From Pandemonium we fly to Paradise ; and as every figure in the description of Hell hoightons some previous horror, and adds to the woight of some already oppressing sense of woo, so in Eden every image heightens our idea of onjoyment; all is Oriental and wild. The space is not so vast as that of Hell; it is locked in by careful enclosures ; and here there are but two inhabitants, and those to be soon banished; while the population of Hell, already immense, is to increase with the roll of ages. But Edon—it is a wilderness of beauty; what a perfect opulence of sweets! tho trim hand of civilization has never touched these gardens.

“Thus was this place A happy rural seat of various view; Groves whose rich trees wept od'rous gums and balm, Others whose fruit burnish'd with golden rind Hung amiable, Hesperian fables true. If true, here only, and of delicious taste, Betwixt them lawns, or level downs, and flocks Grazing the tender herb, were interposed, Or palmy hillock; or the flow'ry lap Of some irriguous valley spread her store; Flowers of all hue, and without thorn the rose: Another side, umbrageous grots and caves Of cool recess, o’er which the mantling vine Lays forth her purple grape, and gently creeps Luxuriant: meanwhile murm'ring waters fall Down the slope hills, dispersed, or in a lake, That to the fringed bank with myrtle crown'd Her crystal mirror holds, unite their streams. The birds their choir apply; air, vernal airs, Breathing the smell of field and grove, attune The trembling leaves, while universal Pan, Knit with the Graces and the Hours in dance, Led on th' eternal spring, Not that fair field Of Enna, where Proserpine gath'ring flow'rs, Herself the fairest flower, by gloomy Dis Was gathered, which cost Ceres all that pain To seek her through the world; nor that sweet grove Of Daphne by Orontes, and th’ inspired Castalian spring, might with this Paradise Of Eden strive."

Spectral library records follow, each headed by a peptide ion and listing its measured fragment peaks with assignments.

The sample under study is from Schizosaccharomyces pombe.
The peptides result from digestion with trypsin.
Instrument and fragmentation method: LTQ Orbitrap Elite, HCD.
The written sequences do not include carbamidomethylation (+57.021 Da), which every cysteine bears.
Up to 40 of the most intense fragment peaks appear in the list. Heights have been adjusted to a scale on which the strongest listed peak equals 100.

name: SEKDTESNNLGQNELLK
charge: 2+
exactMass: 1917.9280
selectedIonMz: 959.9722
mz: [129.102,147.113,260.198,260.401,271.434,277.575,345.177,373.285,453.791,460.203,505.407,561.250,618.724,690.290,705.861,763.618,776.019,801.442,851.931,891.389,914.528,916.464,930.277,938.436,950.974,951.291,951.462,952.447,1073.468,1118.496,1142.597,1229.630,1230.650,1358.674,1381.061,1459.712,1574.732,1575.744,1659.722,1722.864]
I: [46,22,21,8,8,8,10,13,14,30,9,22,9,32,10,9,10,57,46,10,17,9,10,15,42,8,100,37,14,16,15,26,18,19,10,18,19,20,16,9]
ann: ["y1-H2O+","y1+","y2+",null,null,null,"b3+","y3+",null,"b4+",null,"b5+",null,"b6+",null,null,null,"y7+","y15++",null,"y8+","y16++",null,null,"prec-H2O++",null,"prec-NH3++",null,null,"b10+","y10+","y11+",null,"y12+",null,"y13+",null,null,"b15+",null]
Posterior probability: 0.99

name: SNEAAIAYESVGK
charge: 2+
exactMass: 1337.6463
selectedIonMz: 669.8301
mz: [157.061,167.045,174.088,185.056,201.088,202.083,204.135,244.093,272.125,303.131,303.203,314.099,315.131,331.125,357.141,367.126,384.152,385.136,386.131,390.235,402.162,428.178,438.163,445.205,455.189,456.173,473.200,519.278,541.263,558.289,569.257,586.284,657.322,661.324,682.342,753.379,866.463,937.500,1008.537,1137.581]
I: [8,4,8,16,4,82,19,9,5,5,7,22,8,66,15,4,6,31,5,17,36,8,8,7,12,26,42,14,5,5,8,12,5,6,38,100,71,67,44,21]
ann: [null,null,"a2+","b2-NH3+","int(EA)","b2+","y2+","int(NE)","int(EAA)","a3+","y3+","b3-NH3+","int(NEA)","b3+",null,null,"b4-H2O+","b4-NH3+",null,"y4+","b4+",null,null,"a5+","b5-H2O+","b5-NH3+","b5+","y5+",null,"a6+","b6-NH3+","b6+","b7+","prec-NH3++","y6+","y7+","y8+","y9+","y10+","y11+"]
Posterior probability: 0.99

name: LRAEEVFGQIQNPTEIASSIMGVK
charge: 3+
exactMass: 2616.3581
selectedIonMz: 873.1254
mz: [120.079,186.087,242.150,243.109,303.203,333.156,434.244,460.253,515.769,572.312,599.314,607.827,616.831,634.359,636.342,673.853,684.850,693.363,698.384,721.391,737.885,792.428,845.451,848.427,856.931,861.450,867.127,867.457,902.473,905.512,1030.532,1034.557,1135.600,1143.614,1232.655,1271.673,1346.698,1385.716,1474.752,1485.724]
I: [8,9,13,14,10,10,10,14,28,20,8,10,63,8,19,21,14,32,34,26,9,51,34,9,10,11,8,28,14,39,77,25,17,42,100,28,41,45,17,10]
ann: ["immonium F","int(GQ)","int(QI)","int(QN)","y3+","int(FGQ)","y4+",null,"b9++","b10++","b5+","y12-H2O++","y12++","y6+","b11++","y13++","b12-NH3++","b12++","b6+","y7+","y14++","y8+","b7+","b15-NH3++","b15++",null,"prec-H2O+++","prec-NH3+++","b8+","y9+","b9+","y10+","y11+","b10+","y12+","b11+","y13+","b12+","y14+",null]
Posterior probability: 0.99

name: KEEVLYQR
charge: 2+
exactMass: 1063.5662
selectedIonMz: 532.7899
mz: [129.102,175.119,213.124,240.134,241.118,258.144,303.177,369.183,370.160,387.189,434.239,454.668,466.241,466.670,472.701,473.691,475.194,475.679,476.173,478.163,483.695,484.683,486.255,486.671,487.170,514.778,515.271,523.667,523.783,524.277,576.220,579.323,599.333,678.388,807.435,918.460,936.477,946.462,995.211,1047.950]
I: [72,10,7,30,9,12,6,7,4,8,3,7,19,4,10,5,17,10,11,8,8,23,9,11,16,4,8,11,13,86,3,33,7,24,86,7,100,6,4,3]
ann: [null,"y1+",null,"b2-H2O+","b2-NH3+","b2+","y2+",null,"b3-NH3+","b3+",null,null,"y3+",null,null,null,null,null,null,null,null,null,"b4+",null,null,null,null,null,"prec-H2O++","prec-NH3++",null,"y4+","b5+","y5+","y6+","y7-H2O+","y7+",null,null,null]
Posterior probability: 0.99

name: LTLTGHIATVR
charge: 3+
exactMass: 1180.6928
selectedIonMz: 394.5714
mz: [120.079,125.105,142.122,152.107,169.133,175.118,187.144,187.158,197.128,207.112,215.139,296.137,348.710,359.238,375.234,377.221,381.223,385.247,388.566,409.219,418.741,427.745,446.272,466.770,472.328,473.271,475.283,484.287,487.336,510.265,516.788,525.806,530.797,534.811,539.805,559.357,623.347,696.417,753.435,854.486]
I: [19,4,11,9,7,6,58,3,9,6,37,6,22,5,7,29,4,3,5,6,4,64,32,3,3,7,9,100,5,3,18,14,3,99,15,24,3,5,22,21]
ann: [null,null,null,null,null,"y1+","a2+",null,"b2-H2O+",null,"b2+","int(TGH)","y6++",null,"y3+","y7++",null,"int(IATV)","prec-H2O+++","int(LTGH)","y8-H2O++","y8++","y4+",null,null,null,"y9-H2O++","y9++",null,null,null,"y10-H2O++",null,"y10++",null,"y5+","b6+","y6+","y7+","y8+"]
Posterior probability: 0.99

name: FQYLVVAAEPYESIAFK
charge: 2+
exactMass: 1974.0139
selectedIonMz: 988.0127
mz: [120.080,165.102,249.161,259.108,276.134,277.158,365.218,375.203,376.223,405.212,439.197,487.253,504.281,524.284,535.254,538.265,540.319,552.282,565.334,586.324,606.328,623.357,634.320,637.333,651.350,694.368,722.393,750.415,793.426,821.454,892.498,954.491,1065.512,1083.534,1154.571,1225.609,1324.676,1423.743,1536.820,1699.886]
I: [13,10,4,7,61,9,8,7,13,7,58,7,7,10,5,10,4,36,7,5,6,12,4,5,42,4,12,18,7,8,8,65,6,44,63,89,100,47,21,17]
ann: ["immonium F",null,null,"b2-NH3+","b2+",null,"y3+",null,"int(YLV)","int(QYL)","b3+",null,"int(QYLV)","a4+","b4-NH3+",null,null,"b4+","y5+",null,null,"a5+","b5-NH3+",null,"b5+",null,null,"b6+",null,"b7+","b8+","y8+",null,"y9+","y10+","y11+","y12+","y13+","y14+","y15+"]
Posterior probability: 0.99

Now is there not rich work here for the dilating and delighted fancy? This beauty relieved and set off by the shaggy hill through which the river winds its way, the crisped brook rolling by sands of gold, from sapphire founts. Ah! what a spot is this! with that nuptial bower, showering down roses on the sleeping lovers,—the green bank, by that smooth lake, where Eve first beheld her reflected form,—that sylvan lodge,--deep forests, undesecrated by sin or shame, and peopled by birds of glorious plumage—this is Eden.

And then the characters of the poem of Satan ;-we have said something, and would willingly say more, but that space forbids our doing so. We have then other spirits beside Satan-celestial and infernal; the latter appear before us in the discussions in council in Pandemonium, in full length. We notice their relative stature, and with what excited interest we are compelled to listen to their separate advices. What study of character is here ! do they not ever speak like spirits? We feel that the poet has impersonated character and sentiment; yes, there are the gods men have worshipped, for in all ages men have bowed before, and paid homage to, abstract images of themselves. Men, the very copy of these lost spirits,